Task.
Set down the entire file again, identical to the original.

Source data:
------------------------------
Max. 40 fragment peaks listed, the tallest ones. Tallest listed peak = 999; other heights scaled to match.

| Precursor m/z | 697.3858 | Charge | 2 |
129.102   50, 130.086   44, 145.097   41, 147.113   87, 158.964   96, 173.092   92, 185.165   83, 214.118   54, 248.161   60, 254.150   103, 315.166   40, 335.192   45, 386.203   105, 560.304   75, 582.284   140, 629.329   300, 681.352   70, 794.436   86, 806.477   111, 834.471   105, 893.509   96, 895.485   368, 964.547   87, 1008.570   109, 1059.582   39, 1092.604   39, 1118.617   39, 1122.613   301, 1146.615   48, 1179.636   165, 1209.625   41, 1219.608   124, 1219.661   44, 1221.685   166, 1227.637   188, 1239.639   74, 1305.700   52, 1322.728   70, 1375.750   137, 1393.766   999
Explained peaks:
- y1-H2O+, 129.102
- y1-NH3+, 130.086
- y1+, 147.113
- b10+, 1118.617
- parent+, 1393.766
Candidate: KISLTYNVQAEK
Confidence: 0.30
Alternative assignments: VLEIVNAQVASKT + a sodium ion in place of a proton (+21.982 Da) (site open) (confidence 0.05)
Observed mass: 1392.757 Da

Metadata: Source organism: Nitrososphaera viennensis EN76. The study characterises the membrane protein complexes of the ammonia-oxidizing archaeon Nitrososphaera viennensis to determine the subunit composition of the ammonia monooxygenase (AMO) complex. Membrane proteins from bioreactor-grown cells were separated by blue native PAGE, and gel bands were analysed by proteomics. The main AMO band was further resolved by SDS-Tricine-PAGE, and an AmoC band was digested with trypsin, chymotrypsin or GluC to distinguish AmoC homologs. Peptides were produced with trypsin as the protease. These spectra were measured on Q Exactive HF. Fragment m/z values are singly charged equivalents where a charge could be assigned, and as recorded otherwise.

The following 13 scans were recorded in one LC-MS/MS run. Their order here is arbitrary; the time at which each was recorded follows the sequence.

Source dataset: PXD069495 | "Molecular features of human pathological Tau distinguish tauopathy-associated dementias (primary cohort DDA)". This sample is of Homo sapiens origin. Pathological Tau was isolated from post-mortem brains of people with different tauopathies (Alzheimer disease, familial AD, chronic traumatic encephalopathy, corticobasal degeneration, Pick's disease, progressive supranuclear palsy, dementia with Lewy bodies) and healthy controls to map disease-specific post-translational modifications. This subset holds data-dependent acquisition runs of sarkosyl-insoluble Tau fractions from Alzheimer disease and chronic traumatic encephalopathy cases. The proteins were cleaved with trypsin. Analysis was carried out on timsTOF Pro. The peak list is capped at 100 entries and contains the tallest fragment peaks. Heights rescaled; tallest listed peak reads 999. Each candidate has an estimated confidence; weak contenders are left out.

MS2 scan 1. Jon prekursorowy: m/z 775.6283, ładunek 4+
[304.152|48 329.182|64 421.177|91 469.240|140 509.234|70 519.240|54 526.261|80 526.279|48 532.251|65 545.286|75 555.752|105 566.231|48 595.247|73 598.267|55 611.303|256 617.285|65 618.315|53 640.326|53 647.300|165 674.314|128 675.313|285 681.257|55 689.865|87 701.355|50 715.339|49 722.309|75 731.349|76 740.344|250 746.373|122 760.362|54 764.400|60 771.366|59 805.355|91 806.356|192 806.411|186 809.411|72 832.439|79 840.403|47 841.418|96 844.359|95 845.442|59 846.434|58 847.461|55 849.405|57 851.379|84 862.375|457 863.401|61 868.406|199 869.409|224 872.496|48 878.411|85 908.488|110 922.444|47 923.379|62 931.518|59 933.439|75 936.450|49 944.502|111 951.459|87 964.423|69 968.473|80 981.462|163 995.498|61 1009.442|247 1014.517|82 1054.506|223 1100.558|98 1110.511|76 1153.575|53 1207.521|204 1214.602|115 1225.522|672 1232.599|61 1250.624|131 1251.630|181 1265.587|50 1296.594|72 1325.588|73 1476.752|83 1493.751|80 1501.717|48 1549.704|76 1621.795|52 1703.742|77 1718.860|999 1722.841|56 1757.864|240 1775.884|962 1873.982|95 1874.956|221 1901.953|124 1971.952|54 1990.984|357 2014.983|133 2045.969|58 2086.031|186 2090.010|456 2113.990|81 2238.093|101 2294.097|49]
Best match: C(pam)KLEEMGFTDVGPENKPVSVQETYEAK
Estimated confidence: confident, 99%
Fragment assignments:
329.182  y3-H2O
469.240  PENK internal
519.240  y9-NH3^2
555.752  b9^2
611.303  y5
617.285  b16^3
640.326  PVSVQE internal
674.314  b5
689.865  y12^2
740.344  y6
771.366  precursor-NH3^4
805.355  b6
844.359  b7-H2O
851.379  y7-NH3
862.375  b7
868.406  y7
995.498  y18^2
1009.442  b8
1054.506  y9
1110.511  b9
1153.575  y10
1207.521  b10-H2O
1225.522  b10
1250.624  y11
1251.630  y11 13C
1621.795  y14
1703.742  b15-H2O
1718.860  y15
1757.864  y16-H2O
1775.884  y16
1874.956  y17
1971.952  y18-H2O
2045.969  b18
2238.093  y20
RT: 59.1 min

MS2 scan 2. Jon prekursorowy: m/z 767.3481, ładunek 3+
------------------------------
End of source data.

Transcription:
Max. 40 fragment peaks listed, the tallest ones. Tallest listed peak = 999; other heights scaled to match.

| Precursor m/z | 697.3858 | Charge | 2 |
129.102   50, 130.086   44, 145.097   41, 147.113   87, 158.964   96, 173.092   92, 185.165   83, 214.118   54, 248.161   60, 254.150   103, 315.166   40, 335.192   45, 386.203   105, 560.304   75, 582.284   140, 629.329   300, 681.352   70, 794.436   86, 806.477   111, 834.471   105, 893.509   96, 895.485   368, 964.547   87, 1008.570   109, 1059.582   39, 1092.604   39, 1118.617   39, 1122.613   301, 1146.615   48, 1179.636   165, 1209.625   41, 1219.608   124, 1219.661   44, 1221.685   166, 1227.637   188, 1239.639   74, 1305.700   52, 1322.728   70, 1375.750   137, 1393.766   999
Explained peaks:
- y1-H2O+, 129.102
- y1-NH3+, 130.086
- y1+, 147.113
- b10+, 1118.617
- parent+, 1393.766
Candidate: KISLTYNVQAEK
Confidence: 0.30
Alternative assignments: VLEIVNAQVASKT + a sodium ion in place of a proton (+21.982 Da) (site open) (confidence 0.05)
Observed mass: 1392.757 Da

Metadata: Source organism: Nitrososphaera viennensis EN76. The study characterises the membrane protein complexes of the ammonia-oxidizing archaeon Nitrososphaera viennensis to determine the subunit composition of the ammonia monooxygenase (AMO) complex. Membrane proteins from bioreactor-grown cells were separated by blue native PAGE, and gel bands were analysed by proteomics. The main AMO band was further resolved by SDS-Tricine-PAGE, and an AmoC band was digested with trypsin, chymotrypsin or GluC to distinguish AmoC homologs. Peptides were produced with trypsin as the protease. These spectra were measured on Q Exactive HF. Fragment m/z values are singly charged equivalents where a charge could be assigned, and as recorded otherwise.

The following 13 scans were recorded in one LC-MS/MS run. Their order here is arbitrary; the time at which each was recorded follows the sequence.

Source dataset: PXD069495 | "Molecular features of human pathological Tau distinguish tauopathy-associated dementias (primary cohort DDA)". This sample is of Homo sapiens origin. Pathological Tau was isolated from post-mortem brains of people with different tauopathies (Alzheimer disease, familial AD, chronic traumatic encephalopathy, corticobasal degeneration, Pick's disease, progressive supranuclear palsy, dementia with Lewy bodies) and healthy controls to map disease-specific post-translational modifications. This subset holds data-dependent acquisition runs of sarkosyl-insoluble Tau fractions from Alzheimer disease and chronic traumatic encephalopathy cases. The proteins were cleaved with trypsin. Analysis was carried out on timsTOF Pro. The peak list is capped at 100 entries and contains the tallest fragment peaks. Heights rescaled; tallest listed peak reads 999. Each candidate has an estimated confidence; weak contenders are left out.

MS2 scan 1. Jon prekursorowy: m/z 775.6283, ładunek 4+
[304.152|48 329.182|64 421.177|91 469.240|140 509.234|70 519.240|54 526.261|80 526.279|48 532.251|65 545.286|75 555.752|105 566.231|48 595.247|73 598.267|55 611.303|256 617.285|65 618.315|53 640.326|53 647.300|165 674.314|128 675.313|285 681.257|55 689.865|87 701.355|50 715.339|49 722.309|75 731.349|76 740.344|250 746.373|122 760.362|54 764.400|60 771.366|59 805.355|91 806.356|192 806.411|186 809.411|72 832.439|79 840.403|47 841.418|96 844.359|95 845.442|59 846.434|58 847.461|55 849.405|57 851.379|84 862.375|457 863.401|61 868.406|199 869.409|224 872.496|48 878.411|85 908.488|110 922.444|47 923.379|62 931.518|59 933.439|75 936.450|49 944.502|111 951.459|87 964.423|69 968.473|80 981.462|163 995.498|61 1009.442|247 1014.517|82 1054.506|223 1100.558|98 1110.511|76 1153.575|53 1207.521|204 1214.602|115 1225.522|672 1232.599|61 1250.624|131 1251.630|181 1265.587|50 1296.594|72 1325.588|73 1476.752|83 1493.751|80 1501.717|48 1549.704|76 1621.795|52 1703.742|77 1718.860|999 1722.841|56 1757.864|240 1775.884|962 1873.982|95 1874.956|221 1901.953|124 1971.952|54 1990.984|357 2014.983|133 2045.969|58 2086.031|186 2090.010|456 2113.990|81 2238.093|101 2294.097|49]
Best match: C(pam)KLEEMGFTDVGPENKPVSVQETYEAK
Estimated confidence: confident, 99%
Fragment assignments:
329.182  y3-H2O
469.240  PENK internal
519.240  y9-NH3^2
555.752  b9^2
611.303  y5
617.285  b16^3
640.326  PVSVQE internal
674.314  b5
689.865  y12^2
740.344  y6
771.366  precursor-NH3^4
805.355  b6
844.359  b7-H2O
851.379  y7-NH3
862.375  b7
868.406  y7
995.498  y18^2
1009.442  b8
1054.506  y9
1110.511  b9
1153.575  y10
1207.521  b10-H2O
1225.522  b10
1250.624  y11
1251.630  y11 13C
1621.795  y14
1703.742  b15-H2O
1718.860  y15
1757.864  y16-H2O
1775.884  y16
1874.956  y17
1971.952  y18-H2O
2045.969  b18
2238.093  y20
RT: 59.1 min

MS2 scan 2. Jon prekursorowy: m/z 767.3481, ładunek 3+